By IAN BRICKEY and CHRIS WEIDMAN
Before taking the podium to deliver the College of William and Mary’s annual Charter Day address, U.S. House Majority Leader Eric Cantor J.D. ’88 sat down with several student publications in a conference room inside William and Mary Hall. Cantor addressed higher education funding cuts, proposals to alter the percentage of in-state students at the College and his message to students entering the workforce during a struggling economy.
According to Cantor, the federal government is working to create a more promising job market for soon-to-graduate college students.
“The House is very, very focused on trying to create an environment where there will be jobs when the students graduate,” he said. “We want to reduce the unemployment level, we want to increase the competitiveness of U.S. companies and we want to create an environment that fosters long term economic growth, and I think that is the best thing that young students coming out of William and Mary can hope for.”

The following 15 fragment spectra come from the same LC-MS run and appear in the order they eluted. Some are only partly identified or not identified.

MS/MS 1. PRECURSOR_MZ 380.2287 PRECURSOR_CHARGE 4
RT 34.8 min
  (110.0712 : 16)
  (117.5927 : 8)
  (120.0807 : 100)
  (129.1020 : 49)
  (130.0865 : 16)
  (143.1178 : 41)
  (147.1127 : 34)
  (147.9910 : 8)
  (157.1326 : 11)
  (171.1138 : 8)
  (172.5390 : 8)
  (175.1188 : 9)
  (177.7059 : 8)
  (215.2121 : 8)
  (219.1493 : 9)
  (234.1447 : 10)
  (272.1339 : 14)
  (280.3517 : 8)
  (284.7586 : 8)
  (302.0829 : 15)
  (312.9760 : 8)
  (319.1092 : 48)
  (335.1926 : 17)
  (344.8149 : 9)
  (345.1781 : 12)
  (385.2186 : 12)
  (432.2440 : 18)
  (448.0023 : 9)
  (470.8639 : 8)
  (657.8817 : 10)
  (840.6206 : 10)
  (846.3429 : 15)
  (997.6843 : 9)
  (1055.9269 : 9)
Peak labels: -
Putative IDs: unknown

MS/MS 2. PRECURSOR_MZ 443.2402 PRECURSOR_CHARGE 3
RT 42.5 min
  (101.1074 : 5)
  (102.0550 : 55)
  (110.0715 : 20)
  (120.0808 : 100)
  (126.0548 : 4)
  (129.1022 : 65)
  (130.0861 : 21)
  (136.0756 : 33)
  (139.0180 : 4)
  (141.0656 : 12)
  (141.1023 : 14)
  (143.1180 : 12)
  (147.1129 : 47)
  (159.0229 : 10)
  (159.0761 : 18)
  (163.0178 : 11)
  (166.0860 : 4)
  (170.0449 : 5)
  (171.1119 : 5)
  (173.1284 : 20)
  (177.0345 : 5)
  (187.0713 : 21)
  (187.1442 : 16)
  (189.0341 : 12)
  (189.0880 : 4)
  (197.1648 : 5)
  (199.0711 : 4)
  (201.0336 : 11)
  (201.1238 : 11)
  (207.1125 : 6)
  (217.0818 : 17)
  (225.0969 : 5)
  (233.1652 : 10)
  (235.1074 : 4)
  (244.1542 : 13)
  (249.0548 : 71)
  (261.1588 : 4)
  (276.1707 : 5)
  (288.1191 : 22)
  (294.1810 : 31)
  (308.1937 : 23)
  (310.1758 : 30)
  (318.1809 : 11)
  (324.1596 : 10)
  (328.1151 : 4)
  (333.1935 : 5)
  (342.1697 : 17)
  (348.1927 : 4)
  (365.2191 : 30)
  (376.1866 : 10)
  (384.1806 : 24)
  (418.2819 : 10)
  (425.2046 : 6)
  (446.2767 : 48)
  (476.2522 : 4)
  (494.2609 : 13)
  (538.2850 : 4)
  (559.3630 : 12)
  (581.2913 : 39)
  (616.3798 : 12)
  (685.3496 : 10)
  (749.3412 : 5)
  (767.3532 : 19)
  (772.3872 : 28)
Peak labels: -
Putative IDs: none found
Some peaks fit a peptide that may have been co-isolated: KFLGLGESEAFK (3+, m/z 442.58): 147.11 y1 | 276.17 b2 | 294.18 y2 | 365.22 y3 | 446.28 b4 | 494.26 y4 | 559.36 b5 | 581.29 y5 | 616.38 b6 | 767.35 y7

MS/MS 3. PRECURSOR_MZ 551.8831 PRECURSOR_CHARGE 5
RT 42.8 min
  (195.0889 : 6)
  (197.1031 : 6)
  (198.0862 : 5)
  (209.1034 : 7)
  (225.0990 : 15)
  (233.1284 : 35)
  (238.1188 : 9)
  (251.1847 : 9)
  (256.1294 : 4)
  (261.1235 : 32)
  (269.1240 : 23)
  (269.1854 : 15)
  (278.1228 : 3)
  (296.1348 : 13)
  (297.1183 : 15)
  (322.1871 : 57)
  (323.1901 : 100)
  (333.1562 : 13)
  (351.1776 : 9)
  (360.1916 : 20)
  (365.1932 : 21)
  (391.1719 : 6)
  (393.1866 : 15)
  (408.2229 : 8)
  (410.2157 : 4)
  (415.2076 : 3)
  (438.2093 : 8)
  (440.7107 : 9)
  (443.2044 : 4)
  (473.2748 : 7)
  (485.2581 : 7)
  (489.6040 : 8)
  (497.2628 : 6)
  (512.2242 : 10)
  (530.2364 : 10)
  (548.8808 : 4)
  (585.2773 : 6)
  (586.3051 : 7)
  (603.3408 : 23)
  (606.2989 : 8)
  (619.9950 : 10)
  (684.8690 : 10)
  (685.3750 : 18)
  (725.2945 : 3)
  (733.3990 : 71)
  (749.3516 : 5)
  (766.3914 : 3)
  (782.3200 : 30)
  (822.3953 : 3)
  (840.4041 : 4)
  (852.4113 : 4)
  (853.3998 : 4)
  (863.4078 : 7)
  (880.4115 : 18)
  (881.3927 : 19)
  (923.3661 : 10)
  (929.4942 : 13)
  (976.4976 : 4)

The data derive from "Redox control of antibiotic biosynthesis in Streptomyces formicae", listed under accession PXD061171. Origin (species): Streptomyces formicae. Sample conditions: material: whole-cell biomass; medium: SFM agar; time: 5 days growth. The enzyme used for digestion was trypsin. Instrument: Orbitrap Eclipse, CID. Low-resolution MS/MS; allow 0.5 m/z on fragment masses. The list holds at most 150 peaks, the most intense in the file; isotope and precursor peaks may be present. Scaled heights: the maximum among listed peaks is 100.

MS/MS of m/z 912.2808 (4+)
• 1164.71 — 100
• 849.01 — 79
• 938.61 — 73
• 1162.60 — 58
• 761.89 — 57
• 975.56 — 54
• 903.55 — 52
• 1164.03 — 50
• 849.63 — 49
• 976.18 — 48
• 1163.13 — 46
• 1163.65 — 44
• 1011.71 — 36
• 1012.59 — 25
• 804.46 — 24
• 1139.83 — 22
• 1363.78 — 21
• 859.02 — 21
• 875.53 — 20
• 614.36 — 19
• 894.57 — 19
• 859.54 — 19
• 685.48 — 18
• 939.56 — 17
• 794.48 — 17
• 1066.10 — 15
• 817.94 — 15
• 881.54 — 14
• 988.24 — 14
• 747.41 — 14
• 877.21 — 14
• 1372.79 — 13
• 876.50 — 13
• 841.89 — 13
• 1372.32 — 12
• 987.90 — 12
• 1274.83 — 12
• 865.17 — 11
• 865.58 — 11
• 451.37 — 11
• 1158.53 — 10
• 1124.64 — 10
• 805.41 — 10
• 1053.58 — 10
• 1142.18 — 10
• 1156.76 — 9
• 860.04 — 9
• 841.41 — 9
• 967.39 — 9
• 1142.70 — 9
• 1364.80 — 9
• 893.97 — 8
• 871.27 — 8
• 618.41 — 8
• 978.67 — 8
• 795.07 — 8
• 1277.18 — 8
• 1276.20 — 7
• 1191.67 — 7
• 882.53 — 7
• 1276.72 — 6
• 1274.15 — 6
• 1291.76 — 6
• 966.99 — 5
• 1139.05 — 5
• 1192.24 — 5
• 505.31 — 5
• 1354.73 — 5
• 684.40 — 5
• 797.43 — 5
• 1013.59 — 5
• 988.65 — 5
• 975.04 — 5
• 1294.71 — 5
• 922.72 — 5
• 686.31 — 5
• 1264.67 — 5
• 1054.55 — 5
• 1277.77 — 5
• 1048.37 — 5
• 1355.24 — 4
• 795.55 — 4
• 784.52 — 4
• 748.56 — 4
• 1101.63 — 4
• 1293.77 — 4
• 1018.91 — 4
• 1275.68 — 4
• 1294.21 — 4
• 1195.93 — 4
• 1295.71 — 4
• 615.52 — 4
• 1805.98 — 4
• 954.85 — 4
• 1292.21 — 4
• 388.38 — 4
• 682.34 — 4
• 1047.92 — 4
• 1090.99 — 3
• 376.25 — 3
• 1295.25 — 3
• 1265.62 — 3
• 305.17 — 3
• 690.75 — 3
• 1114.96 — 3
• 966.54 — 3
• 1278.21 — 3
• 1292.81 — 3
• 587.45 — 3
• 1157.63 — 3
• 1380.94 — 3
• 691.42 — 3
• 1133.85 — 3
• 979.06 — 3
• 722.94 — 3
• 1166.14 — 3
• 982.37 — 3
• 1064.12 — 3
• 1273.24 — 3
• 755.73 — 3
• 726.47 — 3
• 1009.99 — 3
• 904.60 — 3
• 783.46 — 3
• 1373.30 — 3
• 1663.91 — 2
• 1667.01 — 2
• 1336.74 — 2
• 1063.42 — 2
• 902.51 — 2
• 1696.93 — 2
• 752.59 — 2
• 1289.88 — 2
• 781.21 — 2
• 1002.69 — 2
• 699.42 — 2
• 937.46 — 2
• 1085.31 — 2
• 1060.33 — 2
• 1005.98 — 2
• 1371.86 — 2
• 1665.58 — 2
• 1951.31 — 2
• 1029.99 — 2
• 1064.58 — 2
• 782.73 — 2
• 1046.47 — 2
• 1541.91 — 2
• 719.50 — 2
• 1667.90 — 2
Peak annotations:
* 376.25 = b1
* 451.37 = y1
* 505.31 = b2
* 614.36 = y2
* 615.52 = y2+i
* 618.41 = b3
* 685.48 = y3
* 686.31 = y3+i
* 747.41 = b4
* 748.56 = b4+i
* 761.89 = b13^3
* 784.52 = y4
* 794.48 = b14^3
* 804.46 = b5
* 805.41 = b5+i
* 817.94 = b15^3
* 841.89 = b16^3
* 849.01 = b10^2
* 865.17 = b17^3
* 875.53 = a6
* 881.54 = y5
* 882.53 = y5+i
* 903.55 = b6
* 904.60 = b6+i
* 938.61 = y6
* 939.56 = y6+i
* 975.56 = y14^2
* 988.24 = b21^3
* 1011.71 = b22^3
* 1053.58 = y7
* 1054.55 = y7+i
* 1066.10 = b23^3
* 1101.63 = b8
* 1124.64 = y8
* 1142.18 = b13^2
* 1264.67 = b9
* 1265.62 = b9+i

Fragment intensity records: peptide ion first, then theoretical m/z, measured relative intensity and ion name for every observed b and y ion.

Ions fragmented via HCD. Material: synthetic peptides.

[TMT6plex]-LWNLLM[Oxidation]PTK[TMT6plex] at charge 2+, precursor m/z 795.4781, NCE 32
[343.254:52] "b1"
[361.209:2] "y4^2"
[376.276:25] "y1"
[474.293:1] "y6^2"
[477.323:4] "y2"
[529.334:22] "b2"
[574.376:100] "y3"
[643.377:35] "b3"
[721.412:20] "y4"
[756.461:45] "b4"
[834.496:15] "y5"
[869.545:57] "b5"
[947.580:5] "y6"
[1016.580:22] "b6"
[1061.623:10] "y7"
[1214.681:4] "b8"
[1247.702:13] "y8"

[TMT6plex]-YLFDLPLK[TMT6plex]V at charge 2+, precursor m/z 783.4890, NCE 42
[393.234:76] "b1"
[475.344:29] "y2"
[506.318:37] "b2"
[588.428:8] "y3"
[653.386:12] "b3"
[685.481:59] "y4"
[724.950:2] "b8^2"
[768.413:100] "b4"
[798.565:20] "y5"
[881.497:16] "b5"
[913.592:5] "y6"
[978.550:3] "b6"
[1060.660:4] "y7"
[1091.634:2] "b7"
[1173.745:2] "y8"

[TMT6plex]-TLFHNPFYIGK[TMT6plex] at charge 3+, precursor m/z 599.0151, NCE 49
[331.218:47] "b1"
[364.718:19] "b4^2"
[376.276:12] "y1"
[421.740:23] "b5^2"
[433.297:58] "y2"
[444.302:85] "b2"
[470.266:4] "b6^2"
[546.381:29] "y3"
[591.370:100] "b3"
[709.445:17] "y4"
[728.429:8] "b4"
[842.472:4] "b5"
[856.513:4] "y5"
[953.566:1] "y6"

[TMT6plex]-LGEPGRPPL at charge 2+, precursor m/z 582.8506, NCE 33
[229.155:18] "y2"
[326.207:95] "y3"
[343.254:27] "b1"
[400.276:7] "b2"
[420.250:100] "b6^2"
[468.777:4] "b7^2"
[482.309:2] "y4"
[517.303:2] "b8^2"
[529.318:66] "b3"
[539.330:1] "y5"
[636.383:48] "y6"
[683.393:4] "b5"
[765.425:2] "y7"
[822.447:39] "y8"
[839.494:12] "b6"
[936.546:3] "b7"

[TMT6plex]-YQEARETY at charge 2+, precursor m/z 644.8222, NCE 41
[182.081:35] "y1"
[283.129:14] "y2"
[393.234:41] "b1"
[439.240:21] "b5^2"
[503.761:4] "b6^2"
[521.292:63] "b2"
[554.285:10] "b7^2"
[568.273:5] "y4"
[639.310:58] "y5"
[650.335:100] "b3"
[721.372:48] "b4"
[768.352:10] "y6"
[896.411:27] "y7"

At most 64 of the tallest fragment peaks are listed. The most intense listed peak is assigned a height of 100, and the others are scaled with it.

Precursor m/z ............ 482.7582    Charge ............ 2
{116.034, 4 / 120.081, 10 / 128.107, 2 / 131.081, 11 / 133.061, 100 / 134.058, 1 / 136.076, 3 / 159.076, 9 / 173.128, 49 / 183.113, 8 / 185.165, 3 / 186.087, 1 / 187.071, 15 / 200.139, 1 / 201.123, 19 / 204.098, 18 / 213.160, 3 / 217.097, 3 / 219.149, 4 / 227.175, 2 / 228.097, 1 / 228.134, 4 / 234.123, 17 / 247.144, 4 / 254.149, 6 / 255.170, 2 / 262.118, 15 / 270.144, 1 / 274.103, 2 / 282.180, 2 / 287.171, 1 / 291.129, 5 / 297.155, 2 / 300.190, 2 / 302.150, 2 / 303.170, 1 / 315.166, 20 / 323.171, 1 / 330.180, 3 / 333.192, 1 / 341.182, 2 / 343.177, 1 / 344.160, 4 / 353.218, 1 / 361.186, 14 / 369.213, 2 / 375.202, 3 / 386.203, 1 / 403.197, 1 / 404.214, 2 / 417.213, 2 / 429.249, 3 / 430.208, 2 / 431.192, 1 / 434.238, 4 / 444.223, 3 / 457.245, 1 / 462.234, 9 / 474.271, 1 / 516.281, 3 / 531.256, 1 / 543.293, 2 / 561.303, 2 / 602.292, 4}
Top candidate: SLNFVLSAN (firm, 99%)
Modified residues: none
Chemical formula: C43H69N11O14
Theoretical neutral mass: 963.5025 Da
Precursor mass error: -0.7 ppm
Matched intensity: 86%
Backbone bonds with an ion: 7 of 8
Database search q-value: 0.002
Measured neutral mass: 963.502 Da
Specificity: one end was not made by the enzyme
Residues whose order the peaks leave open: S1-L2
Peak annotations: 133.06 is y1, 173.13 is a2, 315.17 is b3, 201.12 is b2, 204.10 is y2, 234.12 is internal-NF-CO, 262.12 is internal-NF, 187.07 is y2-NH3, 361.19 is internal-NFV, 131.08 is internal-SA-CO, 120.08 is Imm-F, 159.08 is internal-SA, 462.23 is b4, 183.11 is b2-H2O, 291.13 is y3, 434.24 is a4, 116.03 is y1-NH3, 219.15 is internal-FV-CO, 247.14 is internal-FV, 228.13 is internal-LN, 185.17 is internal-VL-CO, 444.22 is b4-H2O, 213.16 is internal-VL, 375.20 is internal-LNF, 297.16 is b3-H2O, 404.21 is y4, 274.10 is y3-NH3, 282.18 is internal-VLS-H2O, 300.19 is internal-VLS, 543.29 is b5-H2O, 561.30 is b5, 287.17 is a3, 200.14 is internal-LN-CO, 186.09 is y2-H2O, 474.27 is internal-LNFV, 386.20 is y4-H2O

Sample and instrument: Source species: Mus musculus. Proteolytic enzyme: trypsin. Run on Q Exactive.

While Cantor said he is set on creating jobs, he offered no promise of financial support for the College, which is scheduled to lose nearly $7 million in stimulus funding next year.
“The days of unlimited largess coming out of Washington [are] over — we can’t afford it,” he said. “What is best for the long-term prospects for jobs and opportunity … is for the federal government to regain its rightful balance with the private sector and actually shrink in size.”
Cantor was asked about Del. Tim Hugo’s ’86 (R-Fairfax) renewed attempt to alter the student body populations of Virginia’s public universities to include 75 percent in-state students.
“If you are going to remove [the out-of-state] source of funding from a school like William and Mary, you better find out how you are going to change the model because you are fooling yourself to believe that there will be money there,” Cantor said. “So I approach that with a lot of caution.”
Despite America’s precarious economic situation, Cantor urged students to not give up on future dreams, calling the United States “the beacon of opportunity in the world.” He cited India and China as direct competitors, but concluded by assuring that the federal government is working to remove obstacles in students’ ways.